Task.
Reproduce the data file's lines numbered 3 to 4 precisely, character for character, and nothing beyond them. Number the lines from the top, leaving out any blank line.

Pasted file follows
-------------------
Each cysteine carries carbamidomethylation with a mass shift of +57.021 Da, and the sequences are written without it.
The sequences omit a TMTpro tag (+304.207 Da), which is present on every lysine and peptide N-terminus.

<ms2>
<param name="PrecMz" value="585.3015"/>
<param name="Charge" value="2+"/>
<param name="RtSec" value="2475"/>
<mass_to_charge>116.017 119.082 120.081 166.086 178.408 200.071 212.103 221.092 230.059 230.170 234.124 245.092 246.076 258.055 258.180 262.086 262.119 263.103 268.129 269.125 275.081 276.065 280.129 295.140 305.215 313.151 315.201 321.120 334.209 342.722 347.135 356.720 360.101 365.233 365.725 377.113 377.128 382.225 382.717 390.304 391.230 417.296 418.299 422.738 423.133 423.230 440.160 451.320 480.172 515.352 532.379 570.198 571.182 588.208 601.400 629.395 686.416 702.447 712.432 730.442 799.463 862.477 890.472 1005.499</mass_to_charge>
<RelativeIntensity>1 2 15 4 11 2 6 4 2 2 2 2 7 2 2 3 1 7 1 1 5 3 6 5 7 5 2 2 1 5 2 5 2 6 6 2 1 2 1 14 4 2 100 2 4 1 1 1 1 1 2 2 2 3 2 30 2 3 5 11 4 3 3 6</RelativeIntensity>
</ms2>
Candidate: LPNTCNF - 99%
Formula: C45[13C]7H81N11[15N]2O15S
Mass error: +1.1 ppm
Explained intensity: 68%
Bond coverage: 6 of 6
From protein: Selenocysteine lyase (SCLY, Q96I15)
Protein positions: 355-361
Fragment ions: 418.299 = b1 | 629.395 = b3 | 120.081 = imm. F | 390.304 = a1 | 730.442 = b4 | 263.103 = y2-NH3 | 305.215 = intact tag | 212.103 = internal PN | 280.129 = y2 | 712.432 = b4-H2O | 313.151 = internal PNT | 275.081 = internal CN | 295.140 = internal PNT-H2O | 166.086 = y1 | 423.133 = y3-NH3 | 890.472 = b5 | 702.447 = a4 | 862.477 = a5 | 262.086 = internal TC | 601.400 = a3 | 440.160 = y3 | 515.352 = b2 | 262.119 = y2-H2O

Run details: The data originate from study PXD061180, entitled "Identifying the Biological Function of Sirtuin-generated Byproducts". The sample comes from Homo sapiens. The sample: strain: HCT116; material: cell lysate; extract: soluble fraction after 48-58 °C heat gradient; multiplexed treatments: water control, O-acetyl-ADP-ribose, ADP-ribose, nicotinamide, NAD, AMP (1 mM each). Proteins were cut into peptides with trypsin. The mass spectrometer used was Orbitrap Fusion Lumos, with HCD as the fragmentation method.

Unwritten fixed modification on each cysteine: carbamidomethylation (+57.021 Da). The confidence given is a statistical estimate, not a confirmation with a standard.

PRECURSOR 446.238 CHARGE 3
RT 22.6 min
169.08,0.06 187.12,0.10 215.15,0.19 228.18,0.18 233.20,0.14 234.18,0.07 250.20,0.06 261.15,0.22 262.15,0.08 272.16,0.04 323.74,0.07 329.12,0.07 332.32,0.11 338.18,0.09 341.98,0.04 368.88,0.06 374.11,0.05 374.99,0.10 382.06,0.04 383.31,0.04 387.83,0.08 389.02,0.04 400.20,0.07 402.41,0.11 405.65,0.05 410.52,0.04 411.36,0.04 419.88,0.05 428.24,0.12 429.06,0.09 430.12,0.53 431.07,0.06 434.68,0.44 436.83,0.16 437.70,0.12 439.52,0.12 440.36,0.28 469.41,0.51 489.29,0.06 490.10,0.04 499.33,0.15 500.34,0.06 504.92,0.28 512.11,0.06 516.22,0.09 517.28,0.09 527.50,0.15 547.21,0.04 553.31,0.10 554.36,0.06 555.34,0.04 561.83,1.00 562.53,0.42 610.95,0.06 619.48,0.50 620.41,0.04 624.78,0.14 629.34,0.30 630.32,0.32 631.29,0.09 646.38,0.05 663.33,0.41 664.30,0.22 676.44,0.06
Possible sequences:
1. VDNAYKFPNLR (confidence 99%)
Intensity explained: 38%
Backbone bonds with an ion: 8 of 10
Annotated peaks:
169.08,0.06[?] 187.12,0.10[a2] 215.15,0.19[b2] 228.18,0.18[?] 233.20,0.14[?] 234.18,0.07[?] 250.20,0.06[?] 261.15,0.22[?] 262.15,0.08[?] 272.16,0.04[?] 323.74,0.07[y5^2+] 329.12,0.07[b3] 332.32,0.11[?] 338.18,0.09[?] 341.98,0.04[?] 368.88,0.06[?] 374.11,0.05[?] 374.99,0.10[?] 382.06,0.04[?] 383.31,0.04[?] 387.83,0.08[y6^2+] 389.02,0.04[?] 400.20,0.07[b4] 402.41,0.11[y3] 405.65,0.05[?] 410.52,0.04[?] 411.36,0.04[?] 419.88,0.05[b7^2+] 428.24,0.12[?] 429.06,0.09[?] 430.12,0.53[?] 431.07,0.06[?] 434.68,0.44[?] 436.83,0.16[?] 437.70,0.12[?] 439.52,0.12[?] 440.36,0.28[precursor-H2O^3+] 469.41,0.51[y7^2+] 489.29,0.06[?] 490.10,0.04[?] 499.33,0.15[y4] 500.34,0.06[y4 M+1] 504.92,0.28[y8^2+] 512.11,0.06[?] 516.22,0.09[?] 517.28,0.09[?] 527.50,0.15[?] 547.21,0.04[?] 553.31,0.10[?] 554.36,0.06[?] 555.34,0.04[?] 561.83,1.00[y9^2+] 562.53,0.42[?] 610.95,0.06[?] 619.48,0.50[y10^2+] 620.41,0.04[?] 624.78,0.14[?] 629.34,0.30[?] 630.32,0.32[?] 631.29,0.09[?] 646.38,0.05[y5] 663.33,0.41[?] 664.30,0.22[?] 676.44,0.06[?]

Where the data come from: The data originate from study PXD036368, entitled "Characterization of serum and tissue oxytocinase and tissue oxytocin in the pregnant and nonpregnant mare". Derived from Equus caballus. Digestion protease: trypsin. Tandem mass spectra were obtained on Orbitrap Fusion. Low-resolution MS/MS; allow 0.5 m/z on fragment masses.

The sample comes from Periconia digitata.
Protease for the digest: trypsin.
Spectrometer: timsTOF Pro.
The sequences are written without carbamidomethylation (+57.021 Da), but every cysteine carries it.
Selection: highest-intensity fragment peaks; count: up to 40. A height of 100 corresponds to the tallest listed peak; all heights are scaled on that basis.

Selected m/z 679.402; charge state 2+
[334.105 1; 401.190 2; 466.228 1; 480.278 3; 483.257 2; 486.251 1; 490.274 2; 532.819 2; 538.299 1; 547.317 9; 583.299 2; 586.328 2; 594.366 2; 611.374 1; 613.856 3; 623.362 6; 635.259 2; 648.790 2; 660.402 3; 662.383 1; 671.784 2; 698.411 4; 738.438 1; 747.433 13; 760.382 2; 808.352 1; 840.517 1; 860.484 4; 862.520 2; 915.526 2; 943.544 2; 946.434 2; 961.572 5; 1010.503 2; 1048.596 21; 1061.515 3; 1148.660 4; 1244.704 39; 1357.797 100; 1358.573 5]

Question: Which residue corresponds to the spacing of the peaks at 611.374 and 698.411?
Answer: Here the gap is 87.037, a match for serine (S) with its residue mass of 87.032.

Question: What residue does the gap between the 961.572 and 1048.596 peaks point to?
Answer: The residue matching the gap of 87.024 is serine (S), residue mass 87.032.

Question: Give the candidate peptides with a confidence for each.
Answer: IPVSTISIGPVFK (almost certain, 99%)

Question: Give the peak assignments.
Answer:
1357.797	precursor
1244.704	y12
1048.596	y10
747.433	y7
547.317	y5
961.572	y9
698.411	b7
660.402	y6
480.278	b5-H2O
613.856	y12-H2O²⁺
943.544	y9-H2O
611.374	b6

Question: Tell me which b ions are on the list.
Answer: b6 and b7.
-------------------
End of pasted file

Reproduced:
<ms2>
<param name="PrecMz" value="585.3015"/>